Unfortunately, my laughter stopped with my trip to the final room in the museum. This room featured what I like to call the consequences of war. A video about UXOs (unexploded ordinances) was playing in one corner of the room and it was gut wrenching. The focus of the video was about one village where children have been killed by landmines and other devices and about the ongoing work of the Lao people to clear their homeland of landmines. The video described the problem, the training and the danger in exploding the devices and showed the actually recovery and destruction of the devices. What is really heartbreaking is the fact that it is the children playing in the fields and forests who discover the UXOs. The video emphasized that until the country is cleared of UXOs, the country’s development is limited. (Who wants to buy property or develop areas when there are UXOs.) I watched the video twice because it was so well done.
After the sobering reality check, I decided to walk to Wat Si Saket, which was the only temple to survive the destruction of Vientiane by Siam in 1828. The temple was constructed between 1819 and 1824 by King Anouvong using a Bangkok style (he had been educated in Bankgkok), but the building was surrounded by cloisters similar to those surrounding Pha That Luang. (It is generally believed that the Siamese spared the temple because it looked like one of their own.) The temple is unique for its free standing building, the Ho Tai, that housed the Buddhist manuscripts in a gold cabinet and for the cloisters that house hundreds of Buddhist statutes.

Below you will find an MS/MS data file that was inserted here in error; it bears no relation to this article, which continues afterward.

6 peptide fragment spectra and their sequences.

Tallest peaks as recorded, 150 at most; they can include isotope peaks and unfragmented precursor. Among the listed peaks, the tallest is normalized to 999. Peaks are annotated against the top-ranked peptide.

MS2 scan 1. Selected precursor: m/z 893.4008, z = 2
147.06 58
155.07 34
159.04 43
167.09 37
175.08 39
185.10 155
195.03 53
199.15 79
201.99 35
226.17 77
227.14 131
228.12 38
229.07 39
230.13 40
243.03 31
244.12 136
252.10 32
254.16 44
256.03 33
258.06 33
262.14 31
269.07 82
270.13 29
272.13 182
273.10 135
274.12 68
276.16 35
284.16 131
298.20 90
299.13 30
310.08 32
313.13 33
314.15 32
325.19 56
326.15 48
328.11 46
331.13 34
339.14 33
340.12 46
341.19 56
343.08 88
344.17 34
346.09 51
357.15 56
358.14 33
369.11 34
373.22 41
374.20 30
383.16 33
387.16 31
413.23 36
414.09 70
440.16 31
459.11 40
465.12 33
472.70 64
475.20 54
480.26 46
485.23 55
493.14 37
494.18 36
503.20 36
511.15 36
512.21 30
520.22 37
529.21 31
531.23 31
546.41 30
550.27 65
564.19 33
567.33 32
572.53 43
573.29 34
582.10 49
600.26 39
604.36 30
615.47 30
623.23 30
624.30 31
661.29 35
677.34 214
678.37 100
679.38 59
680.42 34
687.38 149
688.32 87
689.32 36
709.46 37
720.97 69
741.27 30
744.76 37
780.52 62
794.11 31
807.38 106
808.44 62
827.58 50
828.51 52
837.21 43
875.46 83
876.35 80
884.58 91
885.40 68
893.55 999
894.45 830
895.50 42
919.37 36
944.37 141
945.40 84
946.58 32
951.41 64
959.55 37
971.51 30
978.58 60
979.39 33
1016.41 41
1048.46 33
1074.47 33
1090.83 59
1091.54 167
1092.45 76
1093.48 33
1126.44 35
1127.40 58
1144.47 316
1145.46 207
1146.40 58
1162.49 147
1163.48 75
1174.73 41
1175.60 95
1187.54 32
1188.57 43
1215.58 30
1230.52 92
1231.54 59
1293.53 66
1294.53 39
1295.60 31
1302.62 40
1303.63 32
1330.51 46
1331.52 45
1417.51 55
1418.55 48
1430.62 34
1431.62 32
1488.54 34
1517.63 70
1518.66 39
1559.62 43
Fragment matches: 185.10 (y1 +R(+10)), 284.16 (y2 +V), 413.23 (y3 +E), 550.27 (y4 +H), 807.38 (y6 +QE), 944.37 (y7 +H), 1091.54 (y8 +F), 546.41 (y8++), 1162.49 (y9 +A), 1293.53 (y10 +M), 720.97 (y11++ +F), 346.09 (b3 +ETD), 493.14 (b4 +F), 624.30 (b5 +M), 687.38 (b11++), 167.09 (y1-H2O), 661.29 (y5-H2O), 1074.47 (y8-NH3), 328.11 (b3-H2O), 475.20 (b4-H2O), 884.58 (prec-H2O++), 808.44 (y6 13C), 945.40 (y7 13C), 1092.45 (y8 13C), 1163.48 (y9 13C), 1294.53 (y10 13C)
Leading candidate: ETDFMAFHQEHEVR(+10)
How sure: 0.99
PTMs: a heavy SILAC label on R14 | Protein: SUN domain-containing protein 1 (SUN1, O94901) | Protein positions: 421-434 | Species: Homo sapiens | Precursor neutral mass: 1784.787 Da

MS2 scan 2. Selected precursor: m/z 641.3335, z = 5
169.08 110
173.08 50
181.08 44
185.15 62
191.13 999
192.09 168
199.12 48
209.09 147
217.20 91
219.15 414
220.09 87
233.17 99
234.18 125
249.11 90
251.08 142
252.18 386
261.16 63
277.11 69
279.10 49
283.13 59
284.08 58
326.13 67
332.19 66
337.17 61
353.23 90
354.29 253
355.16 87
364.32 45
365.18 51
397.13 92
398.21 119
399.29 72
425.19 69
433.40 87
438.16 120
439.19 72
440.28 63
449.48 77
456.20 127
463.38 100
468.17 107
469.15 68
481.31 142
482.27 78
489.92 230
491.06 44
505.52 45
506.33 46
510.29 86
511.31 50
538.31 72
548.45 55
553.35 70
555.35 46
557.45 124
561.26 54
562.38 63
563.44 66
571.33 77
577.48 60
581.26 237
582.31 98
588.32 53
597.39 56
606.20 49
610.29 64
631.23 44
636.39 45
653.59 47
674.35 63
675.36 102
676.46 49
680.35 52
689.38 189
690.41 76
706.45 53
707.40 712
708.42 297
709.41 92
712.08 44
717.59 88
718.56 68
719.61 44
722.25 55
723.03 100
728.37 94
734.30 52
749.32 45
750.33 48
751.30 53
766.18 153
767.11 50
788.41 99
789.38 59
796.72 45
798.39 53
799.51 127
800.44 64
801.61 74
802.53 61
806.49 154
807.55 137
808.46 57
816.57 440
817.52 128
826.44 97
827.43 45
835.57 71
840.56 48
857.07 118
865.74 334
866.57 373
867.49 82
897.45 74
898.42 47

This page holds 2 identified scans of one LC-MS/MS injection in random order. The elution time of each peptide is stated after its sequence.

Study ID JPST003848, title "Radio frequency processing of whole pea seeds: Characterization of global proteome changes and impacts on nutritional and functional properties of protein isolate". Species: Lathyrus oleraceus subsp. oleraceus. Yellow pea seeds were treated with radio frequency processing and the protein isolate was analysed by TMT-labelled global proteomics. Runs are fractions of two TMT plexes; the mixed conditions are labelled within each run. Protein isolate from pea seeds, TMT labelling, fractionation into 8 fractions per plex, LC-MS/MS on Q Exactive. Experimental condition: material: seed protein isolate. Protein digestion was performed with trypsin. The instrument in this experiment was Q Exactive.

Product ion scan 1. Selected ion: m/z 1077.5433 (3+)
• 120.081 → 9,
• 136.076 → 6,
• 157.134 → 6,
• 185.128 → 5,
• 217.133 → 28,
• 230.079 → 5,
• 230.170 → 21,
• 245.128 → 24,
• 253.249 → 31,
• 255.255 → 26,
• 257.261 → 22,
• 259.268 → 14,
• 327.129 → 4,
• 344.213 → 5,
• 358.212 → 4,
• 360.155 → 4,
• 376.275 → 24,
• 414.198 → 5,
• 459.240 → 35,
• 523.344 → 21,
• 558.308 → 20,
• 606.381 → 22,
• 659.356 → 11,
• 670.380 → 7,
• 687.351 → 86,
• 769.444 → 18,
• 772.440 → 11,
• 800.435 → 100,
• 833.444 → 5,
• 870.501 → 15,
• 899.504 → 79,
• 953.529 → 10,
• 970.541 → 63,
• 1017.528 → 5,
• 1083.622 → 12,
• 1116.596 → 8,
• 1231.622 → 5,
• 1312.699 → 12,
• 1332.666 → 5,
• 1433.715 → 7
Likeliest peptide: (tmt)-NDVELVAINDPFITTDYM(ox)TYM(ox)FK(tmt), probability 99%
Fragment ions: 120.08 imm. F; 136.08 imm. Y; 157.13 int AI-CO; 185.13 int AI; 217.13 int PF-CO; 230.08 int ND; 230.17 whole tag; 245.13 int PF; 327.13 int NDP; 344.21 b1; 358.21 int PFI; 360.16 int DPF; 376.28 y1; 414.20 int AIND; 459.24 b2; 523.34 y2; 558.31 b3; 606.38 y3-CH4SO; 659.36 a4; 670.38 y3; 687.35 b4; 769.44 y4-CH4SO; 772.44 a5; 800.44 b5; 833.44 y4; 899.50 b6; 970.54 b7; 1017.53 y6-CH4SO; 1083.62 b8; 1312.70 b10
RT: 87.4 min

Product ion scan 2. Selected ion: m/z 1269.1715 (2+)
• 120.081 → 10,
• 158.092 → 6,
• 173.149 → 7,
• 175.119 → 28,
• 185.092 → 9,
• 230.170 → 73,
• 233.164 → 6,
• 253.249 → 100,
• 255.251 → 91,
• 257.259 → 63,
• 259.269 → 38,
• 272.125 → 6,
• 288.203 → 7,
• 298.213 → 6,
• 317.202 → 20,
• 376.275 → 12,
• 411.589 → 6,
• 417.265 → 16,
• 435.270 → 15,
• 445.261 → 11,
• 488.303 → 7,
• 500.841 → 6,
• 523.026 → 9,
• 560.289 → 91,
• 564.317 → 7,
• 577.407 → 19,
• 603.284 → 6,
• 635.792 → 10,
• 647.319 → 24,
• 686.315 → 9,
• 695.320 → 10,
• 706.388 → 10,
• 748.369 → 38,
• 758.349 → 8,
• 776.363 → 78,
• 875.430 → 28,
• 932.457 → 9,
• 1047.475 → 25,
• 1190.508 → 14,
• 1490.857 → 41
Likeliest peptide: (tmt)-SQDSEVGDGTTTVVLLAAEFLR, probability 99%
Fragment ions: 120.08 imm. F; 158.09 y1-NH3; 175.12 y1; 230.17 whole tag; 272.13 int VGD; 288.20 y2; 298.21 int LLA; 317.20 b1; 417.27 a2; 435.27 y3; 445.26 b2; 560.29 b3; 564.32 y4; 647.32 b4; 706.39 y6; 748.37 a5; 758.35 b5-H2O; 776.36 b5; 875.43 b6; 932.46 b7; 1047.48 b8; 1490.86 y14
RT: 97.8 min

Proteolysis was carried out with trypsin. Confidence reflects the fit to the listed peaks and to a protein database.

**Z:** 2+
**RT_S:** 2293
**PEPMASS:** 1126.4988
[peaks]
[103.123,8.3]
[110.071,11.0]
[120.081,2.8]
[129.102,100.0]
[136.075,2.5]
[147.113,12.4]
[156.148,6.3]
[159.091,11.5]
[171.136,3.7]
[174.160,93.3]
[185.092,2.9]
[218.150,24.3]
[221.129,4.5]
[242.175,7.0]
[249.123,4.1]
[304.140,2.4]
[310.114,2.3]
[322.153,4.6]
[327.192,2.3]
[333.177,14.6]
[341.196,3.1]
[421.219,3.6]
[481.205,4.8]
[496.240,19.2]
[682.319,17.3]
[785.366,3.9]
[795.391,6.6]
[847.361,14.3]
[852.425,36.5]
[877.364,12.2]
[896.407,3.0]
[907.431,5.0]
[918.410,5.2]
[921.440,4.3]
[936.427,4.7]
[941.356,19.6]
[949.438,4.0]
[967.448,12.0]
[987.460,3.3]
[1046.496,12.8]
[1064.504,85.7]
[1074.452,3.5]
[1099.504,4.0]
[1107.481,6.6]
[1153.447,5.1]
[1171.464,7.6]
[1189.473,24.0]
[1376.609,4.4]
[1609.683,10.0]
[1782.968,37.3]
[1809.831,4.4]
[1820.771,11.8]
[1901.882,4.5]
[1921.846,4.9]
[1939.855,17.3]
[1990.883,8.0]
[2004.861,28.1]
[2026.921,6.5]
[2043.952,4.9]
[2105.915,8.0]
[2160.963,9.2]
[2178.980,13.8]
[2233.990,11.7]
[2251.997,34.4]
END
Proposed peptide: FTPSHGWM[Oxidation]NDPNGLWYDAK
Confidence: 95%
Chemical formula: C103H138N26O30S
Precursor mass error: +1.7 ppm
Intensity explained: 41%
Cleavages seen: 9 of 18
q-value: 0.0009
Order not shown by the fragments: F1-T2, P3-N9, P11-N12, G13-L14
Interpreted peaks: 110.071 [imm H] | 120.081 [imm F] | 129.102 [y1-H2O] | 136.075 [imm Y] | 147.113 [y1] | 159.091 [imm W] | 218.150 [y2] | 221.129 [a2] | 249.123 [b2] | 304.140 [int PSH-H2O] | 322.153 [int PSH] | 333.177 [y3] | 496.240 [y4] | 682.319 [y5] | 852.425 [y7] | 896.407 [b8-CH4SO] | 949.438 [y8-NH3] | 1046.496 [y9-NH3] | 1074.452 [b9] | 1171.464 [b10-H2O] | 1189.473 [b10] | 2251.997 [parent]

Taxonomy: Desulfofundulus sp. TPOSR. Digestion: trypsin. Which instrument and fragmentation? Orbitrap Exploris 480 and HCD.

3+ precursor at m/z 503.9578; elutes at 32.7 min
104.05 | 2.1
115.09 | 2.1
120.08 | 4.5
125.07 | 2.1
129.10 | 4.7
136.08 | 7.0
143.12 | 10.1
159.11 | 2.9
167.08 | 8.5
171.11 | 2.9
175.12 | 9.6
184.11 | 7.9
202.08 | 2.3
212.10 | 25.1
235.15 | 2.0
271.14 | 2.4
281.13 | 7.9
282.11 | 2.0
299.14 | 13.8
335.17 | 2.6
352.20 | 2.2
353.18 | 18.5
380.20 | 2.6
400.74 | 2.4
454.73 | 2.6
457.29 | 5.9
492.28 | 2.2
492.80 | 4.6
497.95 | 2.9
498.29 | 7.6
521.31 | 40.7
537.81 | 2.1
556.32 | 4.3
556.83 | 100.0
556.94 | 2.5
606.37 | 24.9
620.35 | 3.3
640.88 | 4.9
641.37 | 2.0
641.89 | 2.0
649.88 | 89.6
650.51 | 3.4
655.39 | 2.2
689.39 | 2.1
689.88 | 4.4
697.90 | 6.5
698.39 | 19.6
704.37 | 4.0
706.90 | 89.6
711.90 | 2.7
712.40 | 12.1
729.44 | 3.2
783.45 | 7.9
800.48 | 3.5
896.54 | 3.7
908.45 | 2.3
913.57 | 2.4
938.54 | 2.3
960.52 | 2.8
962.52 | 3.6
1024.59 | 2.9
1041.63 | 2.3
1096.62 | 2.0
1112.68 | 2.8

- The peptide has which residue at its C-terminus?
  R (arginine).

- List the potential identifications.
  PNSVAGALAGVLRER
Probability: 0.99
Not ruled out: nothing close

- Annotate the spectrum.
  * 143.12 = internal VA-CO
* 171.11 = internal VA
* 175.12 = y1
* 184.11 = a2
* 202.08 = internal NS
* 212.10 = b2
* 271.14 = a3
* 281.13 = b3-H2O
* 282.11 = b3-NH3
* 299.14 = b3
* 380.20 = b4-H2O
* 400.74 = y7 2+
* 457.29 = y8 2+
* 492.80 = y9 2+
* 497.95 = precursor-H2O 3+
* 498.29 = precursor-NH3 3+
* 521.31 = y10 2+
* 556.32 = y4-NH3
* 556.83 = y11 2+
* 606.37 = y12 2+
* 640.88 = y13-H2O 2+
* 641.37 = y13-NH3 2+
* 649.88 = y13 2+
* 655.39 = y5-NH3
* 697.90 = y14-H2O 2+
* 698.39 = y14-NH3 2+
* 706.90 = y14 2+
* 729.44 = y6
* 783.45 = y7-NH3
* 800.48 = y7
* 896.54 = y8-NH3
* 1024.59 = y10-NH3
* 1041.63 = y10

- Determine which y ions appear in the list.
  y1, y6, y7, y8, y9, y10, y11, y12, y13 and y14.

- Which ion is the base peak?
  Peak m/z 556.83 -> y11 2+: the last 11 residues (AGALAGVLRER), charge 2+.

Anyway, when I arrived, the temple was closed for the lunch hour so I hung out for a bit walking around the grounds and taking in Ho Tai, which was outside the walls of the temple. At 1:00 p.m., the temple opened, and I wandered through the cloisters (the wall separating the temple from the outside world). The cloisters featured beautiful murals and more Buddhas statutes than I knew existed. There were small Buddhas in little alcoves and large Buddhas lined up along the walls. There were stone Buddhas and wood Buddhas. It was Buddha heaven. And quite frankly, it was quite lovely.
After I walked the cloister square, I took off my shoes and entered the temple. No pictures were allowed, but the temple also contained beautiful murals and a huge statute of … who else … Buddha in the middle of the temple. As I walked back out of the temple, a number of monks were entering. I thought about sticking around to watch, but decided that was too intrusive so I too my leave.
I wandered back to my hotel and asked the staff if they could call a driver for me to take me to Buddha Park, about 20 km away. (It was too far to take a tuk tuk, plus I had heard the road was rather bumpy). Buddha Park is a park full of concrete Buddha and Hindu statutes (including Shiva and Vishnu) designed and built by Luang Pu in 1958. Apparently he hired a host of unskilled artists to help cast the statutes so my expectations were rather low. In addition, the tour books kind of played down the park. Nevertheless, I thought it might be fun to take a drive outside Vientiane to at least see the countryside.